Those kind of questions are hard to answer, however. They belong in the same category as, "Why did you study that in college?" or, "What's the meaning of life?" It's not always easy to give an answer to such without leaving something out, or sounding trite, or leaving your audience wondering why they ever asked the question to begin with.
Of course, once I return home I'm sure to hear from anyone who knows, "So how was Japan?" wherever I go. Here's what I'd like to tell them.
"Upon landing in Japan, I was accompanied by my sensei to the small coastal fishing village where I lived and worked. There my sensei introduced me to all those whom he knew including a few subsistence farmers, local merchants, and even some well-to-do industrialists out developing new uses for old tracts of land. While each day was sunny and bright, I could tell there was a cloud hovering over my sensei. Little did I know that a private rivalry between my sensei and another prominent civic figure was plaguing the social conscience.
"I found the local people to be quite charming and invigorating as I observed the simple activities of their daily lives. Nary a coarse word and eager to make friends, these people were of the same earth they worked. I even saw a relationship on the horizon – with a sweet, young girl who was into traditional Japanese dance and worked there in the town office.
"I found the older male youth to be somewhat troubling, however, always chafing at the same simplicity displayed by their elders, and without a reasonable outlet for their aggressive instincts. I had to turn a deaf ear to their constant outbursts in class for fear of a confrontation, yet that same avoidance was apt to bait them into confronting me directly. Once I even surprised these same young studs, breaking the ice between us as it were, by writing a lengthy string of kanji on the board, proving to them that at least I wasn't afraid to immerse myself in their culture.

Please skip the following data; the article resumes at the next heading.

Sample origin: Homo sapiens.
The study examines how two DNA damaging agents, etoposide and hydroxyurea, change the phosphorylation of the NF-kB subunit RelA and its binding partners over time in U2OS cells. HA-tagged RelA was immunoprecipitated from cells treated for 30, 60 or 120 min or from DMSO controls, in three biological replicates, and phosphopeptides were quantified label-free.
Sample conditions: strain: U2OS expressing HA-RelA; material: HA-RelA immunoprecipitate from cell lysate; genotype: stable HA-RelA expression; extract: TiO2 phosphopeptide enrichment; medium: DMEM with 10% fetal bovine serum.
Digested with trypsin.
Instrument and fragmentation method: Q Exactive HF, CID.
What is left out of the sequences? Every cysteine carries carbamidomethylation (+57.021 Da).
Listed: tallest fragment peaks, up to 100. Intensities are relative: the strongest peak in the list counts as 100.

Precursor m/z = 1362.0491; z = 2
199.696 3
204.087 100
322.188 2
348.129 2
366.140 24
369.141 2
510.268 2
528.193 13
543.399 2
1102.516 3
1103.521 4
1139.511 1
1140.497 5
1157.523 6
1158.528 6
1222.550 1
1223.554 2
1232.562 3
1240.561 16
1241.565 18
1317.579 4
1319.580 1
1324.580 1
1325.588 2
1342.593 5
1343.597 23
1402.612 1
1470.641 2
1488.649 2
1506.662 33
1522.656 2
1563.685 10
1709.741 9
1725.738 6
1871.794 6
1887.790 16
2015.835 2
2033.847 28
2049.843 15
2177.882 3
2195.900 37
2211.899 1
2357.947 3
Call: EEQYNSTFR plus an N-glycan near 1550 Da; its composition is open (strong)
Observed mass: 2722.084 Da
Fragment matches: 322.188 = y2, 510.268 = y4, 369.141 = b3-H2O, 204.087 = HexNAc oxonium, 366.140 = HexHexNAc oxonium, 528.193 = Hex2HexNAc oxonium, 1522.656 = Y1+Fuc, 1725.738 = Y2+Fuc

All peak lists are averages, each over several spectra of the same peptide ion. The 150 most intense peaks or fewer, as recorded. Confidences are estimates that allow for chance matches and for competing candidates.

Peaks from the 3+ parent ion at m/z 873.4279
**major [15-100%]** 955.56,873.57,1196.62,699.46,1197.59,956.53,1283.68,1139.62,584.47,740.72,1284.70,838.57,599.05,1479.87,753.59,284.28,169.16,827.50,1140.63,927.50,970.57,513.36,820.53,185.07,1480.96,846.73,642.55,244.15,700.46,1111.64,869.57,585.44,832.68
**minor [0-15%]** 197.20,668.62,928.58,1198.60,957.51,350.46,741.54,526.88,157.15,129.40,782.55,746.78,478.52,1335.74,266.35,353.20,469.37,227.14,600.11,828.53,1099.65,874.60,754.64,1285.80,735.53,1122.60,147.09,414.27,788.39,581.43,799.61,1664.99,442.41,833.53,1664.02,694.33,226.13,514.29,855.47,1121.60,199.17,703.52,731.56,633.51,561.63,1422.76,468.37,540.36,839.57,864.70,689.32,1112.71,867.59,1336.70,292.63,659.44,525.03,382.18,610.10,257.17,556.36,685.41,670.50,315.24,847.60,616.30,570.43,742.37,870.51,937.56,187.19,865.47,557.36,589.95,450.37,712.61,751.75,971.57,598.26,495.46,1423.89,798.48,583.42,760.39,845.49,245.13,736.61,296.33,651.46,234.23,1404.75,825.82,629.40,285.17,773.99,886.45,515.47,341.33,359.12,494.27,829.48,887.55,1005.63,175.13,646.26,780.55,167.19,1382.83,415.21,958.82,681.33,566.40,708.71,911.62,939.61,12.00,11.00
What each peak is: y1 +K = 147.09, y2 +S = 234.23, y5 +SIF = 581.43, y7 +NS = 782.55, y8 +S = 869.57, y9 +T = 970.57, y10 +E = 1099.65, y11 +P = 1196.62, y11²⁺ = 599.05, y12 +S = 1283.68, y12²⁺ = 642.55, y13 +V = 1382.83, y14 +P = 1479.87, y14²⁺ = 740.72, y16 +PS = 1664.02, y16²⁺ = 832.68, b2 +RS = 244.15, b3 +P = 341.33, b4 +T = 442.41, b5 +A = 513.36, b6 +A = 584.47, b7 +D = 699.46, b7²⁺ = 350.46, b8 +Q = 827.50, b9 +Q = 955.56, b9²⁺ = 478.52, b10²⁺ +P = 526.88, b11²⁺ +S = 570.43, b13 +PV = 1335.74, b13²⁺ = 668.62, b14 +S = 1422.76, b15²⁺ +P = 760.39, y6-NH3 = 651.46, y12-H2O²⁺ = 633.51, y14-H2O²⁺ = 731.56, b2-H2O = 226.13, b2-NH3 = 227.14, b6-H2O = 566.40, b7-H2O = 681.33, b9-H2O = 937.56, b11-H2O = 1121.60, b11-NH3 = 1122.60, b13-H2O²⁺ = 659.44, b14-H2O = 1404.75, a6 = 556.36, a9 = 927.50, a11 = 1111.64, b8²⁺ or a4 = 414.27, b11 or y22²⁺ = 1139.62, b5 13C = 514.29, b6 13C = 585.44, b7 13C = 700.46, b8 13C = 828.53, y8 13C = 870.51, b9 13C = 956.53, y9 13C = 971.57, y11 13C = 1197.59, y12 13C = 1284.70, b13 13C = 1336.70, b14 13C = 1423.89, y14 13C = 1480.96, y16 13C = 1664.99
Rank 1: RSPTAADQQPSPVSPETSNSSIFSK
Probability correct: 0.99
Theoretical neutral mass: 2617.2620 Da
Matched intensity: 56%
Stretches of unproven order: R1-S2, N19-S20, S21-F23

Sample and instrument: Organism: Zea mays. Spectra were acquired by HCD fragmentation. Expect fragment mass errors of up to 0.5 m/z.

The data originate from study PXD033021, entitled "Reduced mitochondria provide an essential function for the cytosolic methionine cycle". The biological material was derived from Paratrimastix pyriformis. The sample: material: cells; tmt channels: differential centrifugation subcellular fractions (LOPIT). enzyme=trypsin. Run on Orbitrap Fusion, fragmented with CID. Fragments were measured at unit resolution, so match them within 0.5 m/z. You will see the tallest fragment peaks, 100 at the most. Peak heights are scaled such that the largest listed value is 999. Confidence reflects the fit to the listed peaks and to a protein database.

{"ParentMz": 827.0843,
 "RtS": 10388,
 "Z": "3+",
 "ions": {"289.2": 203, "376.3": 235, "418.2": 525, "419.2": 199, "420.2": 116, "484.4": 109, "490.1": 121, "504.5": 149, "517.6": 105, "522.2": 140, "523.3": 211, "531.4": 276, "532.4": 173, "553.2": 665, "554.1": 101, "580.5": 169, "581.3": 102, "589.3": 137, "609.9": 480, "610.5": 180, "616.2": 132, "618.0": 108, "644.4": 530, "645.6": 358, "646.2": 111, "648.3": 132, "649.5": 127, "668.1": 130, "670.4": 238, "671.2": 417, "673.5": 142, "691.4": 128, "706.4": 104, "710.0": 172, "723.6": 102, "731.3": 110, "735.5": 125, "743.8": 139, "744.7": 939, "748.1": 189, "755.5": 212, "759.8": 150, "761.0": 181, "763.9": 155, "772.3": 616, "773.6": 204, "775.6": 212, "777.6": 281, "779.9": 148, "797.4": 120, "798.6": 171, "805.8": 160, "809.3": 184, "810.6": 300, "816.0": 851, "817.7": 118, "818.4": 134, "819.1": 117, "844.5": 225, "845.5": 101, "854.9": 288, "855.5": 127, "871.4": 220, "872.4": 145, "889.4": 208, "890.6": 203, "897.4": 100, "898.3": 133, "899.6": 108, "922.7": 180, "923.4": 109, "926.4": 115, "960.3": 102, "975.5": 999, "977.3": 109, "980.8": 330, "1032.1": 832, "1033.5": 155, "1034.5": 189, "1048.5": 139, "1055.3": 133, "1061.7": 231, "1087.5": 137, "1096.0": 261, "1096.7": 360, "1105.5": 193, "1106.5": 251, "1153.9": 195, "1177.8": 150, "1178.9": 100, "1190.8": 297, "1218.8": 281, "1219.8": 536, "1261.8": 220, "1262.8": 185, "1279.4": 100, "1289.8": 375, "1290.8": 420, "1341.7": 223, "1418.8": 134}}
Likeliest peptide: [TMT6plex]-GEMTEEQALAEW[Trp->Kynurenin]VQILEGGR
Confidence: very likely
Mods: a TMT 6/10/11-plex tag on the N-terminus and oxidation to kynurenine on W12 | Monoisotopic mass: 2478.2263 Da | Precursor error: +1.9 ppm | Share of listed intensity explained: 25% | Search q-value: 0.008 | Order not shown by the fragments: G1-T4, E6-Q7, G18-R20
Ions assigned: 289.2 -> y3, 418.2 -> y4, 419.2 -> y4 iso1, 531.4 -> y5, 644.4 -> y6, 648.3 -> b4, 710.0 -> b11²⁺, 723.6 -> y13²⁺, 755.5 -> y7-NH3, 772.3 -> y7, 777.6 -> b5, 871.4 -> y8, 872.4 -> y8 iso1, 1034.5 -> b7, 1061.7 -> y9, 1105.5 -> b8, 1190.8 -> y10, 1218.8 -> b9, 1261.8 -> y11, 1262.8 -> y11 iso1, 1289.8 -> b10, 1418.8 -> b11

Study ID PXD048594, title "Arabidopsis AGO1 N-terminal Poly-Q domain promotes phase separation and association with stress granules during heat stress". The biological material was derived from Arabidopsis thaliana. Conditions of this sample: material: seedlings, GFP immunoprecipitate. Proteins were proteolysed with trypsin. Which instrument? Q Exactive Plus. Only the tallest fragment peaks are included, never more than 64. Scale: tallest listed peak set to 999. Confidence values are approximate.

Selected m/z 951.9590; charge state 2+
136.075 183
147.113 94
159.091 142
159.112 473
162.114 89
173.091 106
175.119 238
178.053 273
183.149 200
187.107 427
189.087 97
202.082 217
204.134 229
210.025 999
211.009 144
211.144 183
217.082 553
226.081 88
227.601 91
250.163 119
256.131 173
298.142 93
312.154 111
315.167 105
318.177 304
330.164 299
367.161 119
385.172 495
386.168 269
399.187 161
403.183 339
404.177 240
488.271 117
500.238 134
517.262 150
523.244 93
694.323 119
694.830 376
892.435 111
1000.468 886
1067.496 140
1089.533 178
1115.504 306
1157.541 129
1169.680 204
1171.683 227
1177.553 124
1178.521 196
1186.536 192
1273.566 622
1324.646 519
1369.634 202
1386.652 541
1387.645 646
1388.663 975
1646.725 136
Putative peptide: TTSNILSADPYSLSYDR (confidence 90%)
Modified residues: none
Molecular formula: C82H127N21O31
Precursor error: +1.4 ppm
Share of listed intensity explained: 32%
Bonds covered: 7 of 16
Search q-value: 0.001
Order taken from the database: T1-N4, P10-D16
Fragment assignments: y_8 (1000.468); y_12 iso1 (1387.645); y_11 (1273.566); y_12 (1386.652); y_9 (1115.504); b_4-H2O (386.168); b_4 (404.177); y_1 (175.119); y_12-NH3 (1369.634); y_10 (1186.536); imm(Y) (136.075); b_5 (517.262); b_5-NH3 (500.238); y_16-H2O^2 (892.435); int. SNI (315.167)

"The night before my sensei and I were to present a controversial set of curriculum we had been working on to the town, one that sought to drum new methods of English language learning into the system, a massive tsunami hit. Many of the townsfolk were evacuated and gathered in a central safe place. During the evacuation I helped ensure the safety of a young grade schooler who had been caught out alone in the storm. She was fine; but the look in the face of those hotshot males, let's call them 'the Chosen' (for their choice to be separate from everyone else), was not. They held nothing but contempt for me, the 'brave gaijin.'
"A week later, to help commemorate the town cleanup, we held a special O-bon festival in the ancient courtyard of a daimyo's former estate. It seemed all thought toward holding grudges and internal rivalries was dead, and a truer happiness that could not be imagined anywhere else settled over the town. That is, until one of the Chosen, their appointed leader, erupted on to the scene eager to have it out with me. I tried to head him off, 'Look man, I'm sorry–' but he wouldn't hear it. 'Sorry will not give me back my honor!' he barked. That was it then. He extended his arm, hand held in a thumb-wrestling pose. He wanted to publicly embarrass me. No turning back, so I took hold, and as I imagined the faces of all those who loved me, something told me that, 'I am the man who would fight for their honor.' It was tough. He was good. Even craning my finger as far as it would go, nothing seemed to work. Finally, it dawned on me. The secret of my being here. The culmination of my experiences boiled down to three little words: 'Live or die?' Thus, I won. He chose to die. And I choose to live."
(Gee, that all sounds very familiar.)